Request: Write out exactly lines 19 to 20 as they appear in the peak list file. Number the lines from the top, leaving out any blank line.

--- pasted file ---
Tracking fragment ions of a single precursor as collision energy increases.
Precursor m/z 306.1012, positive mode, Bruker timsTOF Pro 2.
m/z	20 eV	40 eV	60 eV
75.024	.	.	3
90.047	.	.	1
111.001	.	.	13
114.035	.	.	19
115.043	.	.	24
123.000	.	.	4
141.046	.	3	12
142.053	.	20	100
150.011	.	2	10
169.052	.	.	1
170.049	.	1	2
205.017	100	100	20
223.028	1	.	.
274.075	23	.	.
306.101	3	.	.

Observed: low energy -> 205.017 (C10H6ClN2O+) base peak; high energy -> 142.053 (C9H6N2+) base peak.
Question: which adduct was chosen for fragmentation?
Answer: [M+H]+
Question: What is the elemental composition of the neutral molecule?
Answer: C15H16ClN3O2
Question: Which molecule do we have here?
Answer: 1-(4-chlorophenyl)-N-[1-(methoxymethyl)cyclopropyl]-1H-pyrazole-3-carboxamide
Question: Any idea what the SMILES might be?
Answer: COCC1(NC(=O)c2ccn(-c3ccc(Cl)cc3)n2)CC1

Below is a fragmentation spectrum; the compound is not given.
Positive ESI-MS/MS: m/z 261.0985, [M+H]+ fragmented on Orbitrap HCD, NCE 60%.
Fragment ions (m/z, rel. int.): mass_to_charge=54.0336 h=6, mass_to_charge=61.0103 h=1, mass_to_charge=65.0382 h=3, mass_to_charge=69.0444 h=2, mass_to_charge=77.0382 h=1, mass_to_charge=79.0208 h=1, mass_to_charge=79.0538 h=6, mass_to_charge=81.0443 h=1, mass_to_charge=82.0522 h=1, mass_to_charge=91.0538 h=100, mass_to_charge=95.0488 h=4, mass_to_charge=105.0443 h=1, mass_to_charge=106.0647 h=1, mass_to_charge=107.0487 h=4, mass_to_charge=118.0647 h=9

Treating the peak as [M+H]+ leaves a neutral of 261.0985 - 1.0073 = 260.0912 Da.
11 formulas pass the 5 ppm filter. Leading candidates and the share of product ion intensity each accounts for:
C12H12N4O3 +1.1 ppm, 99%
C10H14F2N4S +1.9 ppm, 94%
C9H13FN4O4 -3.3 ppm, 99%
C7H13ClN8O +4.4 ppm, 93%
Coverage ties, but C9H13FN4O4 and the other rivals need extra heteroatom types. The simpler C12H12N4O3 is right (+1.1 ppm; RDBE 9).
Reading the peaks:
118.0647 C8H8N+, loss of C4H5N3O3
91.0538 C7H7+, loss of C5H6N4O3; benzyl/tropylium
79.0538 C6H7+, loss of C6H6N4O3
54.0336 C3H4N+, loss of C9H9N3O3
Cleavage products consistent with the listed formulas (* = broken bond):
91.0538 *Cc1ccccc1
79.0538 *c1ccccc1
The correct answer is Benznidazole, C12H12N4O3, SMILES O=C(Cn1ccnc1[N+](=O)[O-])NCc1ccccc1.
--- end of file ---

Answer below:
Observed: low energy -> 205.017 (C10H6ClN2O+) base peak; high energy -> 142.053 (C9H6N2+) base peak.
Question: which adduct was chosen for fragmentation?